San Antonio -- May 13, 2015 -- Dr. William Ward, a retired Institute scientist at Southwest Research Institute (SwRI), was elected a member of the National Academy of Sciences for his excellence in original scientific research. Membership in the NAS is one of the highest honors given to a scientist or engineer in the United States. Ward will be inducted into the Academy next spring during its 153rd annual meeting in Washington.
Ward was elected along with 83 others. Currently, there are 2,250 active NAS members. Notable members have included Alexander Graham Bell, Thomas Edison, Albert Einstein, Robert Oppenheimer, and Orville Wright.
Ward joined SwRI in 1998 following a 21-year career at the NASA Jet Propulsion Laboratory, where he was a senior research scientist. During his 16-year tenure at SwRI, Ward contributed fundamental insights into the origin and evolution of the Moon, planet migration, planetary mechanics, and planet and satellite systems formation. He is known for furthering our understanding of the complex and subtle interactions between planetary objects and gaseous and particle disks. He also helped develop the giant impact theory of lunar formation and discover that the oscillations in Mars' polar axes drive strong climate variation over time. He retired from SwRI in August 2014.
"This is a great honor for Bill Ward," said Dr. Jim Burch, vice president of SwRI's Space Science and Engineering Division. "While he was with Southwest Research Institute, his research contributed to and expanded our understanding of planetary science and the formation of our solar system."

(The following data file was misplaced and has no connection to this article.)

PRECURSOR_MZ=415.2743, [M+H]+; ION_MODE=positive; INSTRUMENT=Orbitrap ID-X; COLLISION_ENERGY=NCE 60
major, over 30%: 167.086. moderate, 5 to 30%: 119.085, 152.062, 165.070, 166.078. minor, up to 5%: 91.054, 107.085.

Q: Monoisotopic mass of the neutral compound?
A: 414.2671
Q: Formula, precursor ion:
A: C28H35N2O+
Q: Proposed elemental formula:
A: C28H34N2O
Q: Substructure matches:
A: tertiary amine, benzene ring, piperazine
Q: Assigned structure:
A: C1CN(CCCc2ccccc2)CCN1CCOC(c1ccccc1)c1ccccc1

Ward is the second elected NAS member associated with SwRI. Dr. Robin Canup, associate vice president of the Space Science and Engineering Division and head of SwRI's Boulder, Colo. office, was elected a member in 2012.
Ward holds bachelor's degrees in mathematics and physics from the University of Missouri (Kansas City) and a doctorate in planetary sciences from the California Institute of Technology. The American Astronomical Society has honored him with two awards -- the prestigious Kuiper Prize from the Division for Planetary Sciences in 2011, and the Brouwer Award from the Division on Dynamical Astronomy in 2004. He was elected a Fellow of the American Geophysical Union in 2005 and a Fellow of the American Association for the Advancement of Science in 2006.
The National Academy of Sciences is a private, nonprofit honor society of distinguished scholars engaged in scientific and engineering research, dedicated to furthering science and technology for the general welfare. Established in 1863, NAS has served to "investigate, examine, experiment and report upon any subject of science or art" for the U.S. government. For more information, visit: http://www.